ESPN.com users sound off on senior writer Marc Stein's NBA Power Rankings from April 1. Stein's comments to some of the best responses are also included.
It's nothing you've done that elicits so many complaints from Pistons fans. I went to college in Michigan and can attest to their persecution complex. They're never happy. Just ignore them and keep up the good work.
STEIN: Are you suggesting, Todd, that Pistons fans think the world is ignoring their team? Even though the Pistons have received top-five placement 11 times in the 23 weeks of regular-season Power Rankings? Have fun at the next alumni meeting out there.
Please. How many points did the Sonics lose by when they played in L.A.? "Toying" is probably not the right word for what Seattle has done to the Lakers at home. Besides, the Sonics are not even going to make the playoffs.
Los Angeles, Calif.
STEIN: Exactly. The Sonics aren't going to make the playoffs, yet they have beaten the Lakers twice in Seattle since acquiring Ray Allen by a combined 38 points. That's pretty much toying. In L.A., the Lakers beat Allen's Sonics by five points.
Let's take a look at this. The Jazz loses to the top-ranked Spurs and drops a spot. The Lakers lose to the No. 17 team and they go up two. Just doesn't make sense to me.
STEIN: You have the best case of the week, David, but you should know that the Jazz didn't really slip in the committee's eyes. It's more like Utah got passed by the Nets, who had a bigger week after a miserable stretch. Of course, if the Jazz keeps playing the way they have lately, they won't have to worry about their top-10 status. The fortysomethings look to be moving up again.
You wrote that the Sixers "have to end the home blahs." They've won eight out of their last 10 at home. Are you paying attention?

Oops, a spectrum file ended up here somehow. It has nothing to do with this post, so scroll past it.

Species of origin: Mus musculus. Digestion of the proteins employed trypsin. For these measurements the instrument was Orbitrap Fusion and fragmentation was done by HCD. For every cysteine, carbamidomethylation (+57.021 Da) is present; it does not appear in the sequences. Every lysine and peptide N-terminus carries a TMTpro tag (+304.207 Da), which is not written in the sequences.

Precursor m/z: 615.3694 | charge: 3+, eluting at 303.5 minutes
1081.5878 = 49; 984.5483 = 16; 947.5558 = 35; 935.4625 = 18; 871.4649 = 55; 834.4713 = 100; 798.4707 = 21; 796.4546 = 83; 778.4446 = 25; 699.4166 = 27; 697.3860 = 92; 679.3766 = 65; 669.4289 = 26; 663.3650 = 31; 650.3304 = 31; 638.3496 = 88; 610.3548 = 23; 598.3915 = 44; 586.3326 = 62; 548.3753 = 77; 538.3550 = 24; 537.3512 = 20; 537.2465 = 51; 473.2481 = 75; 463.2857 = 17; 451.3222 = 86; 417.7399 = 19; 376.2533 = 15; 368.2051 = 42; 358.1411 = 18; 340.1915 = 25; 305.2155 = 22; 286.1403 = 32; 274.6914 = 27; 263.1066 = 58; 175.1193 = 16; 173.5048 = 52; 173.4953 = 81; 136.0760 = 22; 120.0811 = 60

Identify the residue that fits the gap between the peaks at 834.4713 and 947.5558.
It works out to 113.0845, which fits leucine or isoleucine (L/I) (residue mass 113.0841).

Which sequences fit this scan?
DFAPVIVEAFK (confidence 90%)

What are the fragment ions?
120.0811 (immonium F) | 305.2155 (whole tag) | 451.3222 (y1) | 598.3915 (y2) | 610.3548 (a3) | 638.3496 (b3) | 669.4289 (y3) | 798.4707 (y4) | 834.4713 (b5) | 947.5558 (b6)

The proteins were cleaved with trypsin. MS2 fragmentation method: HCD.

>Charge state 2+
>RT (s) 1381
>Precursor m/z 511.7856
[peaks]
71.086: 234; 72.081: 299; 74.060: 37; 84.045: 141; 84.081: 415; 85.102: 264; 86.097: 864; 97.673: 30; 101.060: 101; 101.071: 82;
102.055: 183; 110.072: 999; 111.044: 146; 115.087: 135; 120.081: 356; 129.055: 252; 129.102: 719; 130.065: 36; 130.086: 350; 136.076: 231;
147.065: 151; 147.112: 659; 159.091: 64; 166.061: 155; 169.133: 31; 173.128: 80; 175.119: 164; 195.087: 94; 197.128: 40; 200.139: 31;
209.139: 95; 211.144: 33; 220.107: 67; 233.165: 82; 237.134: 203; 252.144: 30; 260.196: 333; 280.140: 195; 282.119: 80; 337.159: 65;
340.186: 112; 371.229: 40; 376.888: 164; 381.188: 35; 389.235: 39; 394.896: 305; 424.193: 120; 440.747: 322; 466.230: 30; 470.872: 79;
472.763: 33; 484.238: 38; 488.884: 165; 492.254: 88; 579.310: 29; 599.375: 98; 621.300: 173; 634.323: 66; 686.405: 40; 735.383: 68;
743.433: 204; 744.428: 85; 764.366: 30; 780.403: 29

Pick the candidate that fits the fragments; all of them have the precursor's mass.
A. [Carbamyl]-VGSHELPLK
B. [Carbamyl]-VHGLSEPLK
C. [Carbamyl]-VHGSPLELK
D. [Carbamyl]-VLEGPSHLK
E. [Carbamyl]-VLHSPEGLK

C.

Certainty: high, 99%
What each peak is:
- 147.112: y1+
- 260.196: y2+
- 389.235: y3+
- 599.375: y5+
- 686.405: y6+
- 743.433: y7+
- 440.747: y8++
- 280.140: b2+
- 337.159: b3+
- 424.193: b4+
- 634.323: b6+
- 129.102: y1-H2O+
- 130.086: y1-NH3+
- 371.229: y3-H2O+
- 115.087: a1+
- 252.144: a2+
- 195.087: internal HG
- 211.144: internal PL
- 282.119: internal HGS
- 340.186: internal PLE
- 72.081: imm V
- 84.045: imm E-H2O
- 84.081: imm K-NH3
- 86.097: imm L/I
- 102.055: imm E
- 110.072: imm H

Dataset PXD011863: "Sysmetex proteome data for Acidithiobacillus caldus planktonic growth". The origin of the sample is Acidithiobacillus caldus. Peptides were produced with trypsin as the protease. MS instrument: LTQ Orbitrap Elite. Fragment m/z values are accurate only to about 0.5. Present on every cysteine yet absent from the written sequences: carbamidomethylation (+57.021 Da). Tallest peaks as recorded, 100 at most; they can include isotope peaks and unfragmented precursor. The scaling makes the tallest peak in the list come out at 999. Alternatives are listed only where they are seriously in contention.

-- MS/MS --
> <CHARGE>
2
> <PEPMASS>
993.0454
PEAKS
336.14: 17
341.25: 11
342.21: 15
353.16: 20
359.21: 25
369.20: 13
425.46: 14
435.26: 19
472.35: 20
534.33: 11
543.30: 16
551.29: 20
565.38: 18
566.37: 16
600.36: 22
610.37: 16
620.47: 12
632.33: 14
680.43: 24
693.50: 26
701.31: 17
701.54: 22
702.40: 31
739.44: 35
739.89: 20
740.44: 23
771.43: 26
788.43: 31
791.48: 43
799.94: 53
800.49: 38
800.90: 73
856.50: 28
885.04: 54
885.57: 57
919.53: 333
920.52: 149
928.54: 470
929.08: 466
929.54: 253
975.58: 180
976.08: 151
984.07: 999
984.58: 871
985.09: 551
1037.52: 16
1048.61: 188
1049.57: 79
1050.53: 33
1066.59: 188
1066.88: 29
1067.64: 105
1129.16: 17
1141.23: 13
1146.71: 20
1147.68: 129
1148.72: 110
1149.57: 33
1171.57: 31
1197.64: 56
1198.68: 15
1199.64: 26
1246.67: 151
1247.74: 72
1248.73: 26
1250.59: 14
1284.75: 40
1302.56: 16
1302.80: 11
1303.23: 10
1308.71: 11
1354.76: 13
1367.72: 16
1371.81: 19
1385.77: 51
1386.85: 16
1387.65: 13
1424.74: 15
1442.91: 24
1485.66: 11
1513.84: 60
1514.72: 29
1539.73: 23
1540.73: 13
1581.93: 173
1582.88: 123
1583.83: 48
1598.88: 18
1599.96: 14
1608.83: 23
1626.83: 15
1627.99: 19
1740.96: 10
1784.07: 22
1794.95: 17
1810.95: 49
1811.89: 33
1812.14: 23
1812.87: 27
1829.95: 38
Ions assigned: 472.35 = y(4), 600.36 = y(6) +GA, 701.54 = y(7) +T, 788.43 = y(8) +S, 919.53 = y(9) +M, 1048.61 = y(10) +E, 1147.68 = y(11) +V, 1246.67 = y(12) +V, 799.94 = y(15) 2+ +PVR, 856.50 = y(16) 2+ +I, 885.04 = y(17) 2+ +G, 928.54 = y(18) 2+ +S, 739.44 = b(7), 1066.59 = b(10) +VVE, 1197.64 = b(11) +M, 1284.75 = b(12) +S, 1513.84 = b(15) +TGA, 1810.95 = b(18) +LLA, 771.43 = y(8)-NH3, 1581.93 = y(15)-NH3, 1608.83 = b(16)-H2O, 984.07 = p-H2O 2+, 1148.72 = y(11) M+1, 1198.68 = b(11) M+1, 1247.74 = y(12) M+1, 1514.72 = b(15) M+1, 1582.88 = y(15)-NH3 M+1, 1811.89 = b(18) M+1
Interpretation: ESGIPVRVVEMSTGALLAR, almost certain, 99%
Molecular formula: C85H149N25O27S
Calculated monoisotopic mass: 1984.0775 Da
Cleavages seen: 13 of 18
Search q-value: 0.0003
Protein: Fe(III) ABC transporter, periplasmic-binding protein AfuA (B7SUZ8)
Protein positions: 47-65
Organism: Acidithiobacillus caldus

STEIN: Actually, yeah. Your stat conveniently overlooks that, at the time the rankings were released Tuesday, the Sixers had lost their previous two home games. To Golden State and Atlanta. At a time they're trying to catch New Jersey for the division lead. Philly indeed won seven in a row at home as part of its surge since the All-Star break, but its overall record at First Union (23-13) is only sixth-best in the East.
The Blazers barely scored 60 points at home against Philly and then lost again at Philly. The Sixers should be No. 7 on this list, fool.
STEIN: Don't come in here sounding like Clubber Lang, especially when you're the guy who wrote in earlier this season, guaranteeing a two-game Sixers sweep of a swing through Texas -- with the promise that you'd write in to call yourself "an idiot" if it didn't happen. Don't think we've forgotten that foolishness from December, how the Sixers lost to San Antonio and Houston and how you never did write in to apologize.
I don't usually complain about the Power Rankings. Usually, you're right on. But I don't understand why the Blazers, after going 1-2 last week, are still a spot behind the Timberwolves, who lost three in a row -- including a blowout loss Sunday to the Mavericks, the team Portland blew out on Friday. I see you dropped the Timberwolves two spots, from No. 4 to No. 6, but I think you should have dropped them three and flip-flopped Portland and Minny. Am I wrong?
STEIN: Yes you are. Portland was on a longer slide (2-5) than Minnesota's before the Blazers routed Dallas, and thus it was deemed that one victory, however impressive, couldn't overcome everything. That was the determination even before knowing what would happen this week.
You're usually right on, but it's kind of annoying when you focus on the Warriors' loss to Cleveland --which was awful --instead of noting how they followed it up by knocking the Celtics and 76ers around like they were college teams. The Warriors still have a ways to go, but they are resilient and play hard and can beat very good teams on the road. No quarrel with where you put them (No. 18) but maybe commenting on what they do that is positive on occasion, rather then their hiccups, would give a more balanced view of how they've started turning the corner on respectability.
Santa Cruz, Calif.
STEIN: Respectfully disagree, Ken. The Warriors' virtues and accomplishments have been noted here all season. Losing to the Cavs by 20-some points, and giving up 124, is unacceptable under any circumstances, but especially when you're desperately trying to hang on in a playoff race.
I want the Celtics to be higher in the rankings. Why can't I have what I want?
STEIN: Simple. Because your name is not Rachel.